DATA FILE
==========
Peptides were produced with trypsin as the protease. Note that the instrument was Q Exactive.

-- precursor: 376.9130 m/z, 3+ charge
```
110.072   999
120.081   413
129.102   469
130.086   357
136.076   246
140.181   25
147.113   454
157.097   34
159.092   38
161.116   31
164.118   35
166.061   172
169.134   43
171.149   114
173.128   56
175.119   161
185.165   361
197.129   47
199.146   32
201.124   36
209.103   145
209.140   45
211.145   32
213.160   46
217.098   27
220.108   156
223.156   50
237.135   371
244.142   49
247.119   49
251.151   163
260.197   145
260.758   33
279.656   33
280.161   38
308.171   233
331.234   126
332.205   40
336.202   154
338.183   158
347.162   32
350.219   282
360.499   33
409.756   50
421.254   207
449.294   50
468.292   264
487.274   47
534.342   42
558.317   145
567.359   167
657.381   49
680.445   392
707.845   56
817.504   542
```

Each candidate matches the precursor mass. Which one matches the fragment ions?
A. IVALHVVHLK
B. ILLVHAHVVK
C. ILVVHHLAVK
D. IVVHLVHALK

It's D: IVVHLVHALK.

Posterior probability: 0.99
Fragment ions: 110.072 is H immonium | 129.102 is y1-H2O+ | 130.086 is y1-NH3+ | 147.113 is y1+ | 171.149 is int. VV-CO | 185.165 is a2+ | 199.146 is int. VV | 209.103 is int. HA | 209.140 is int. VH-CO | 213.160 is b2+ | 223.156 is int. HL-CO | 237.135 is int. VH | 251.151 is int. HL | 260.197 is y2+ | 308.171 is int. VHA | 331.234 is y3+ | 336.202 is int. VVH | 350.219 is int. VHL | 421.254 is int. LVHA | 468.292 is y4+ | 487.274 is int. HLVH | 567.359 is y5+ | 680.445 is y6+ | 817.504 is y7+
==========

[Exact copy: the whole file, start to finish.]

Peptides were produced with trypsin as the protease. Note that the instrument was Q Exactive.

-- precursor: 376.9130 m/z, 3+ charge
```
110.072   999
120.081   413
129.102   469
130.086   357
136.076   246
140.181   25
147.113   454
157.097   34
159.092   38
161.116   31
164.118   35
166.061   172
169.134   43
171.149   114
173.128   56
175.119   161
185.165   361
197.129   47
199.146   32
201.124   36
209.103   145
209.140   45
211.145   32
213.160   46
217.098   27
220.108   156
223.156   50
237.135   371
244.142   49
247.119   49
251.151   163
260.197   145
260.758   33
279.656   33
280.161   38
308.171   233
331.234   126
332.205   40
336.202   154
338.183   158
347.162   32
350.219   282
360.499   33
409.756   50
421.254   207
449.294   50
468.292   264
487.274   47
534.342   42
558.317   145
567.359   167
657.381   49
680.445   392
707.845   56
817.504   542
```

Each candidate matches the precursor mass. Which one matches the fragment ions?
A. IVALHVVHLK
B. ILLVHAHVVK
C. ILVVHHLAVK
D. IVVHLVHALK

It's D: IVVHLVHALK.

Posterior probability: 0.99
Fragment ions: 110.072 is H immonium | 129.102 is y1-H2O+ | 130.086 is y1-NH3+ | 147.113 is y1+ | 171.149 is int. VV-CO | 185.165 is a2+ | 199.146 is int. VV | 209.103 is int. HA | 209.140 is int. VH-CO | 213.160 is b2+ | 223.156 is int. HL-CO | 237.135 is int. VH | 251.151 is int. HL | 260.197 is y2+ | 308.171 is int. VHA | 331.234 is y3+ | 336.202 is int. VVH | 350.219 is int. VHL | 421.254 is int. LVHA | 468.292 is y4+ | 487.274 is int. HLVH | 567.359 is y5+ | 680.445 is y6+ | 817.504 is y7+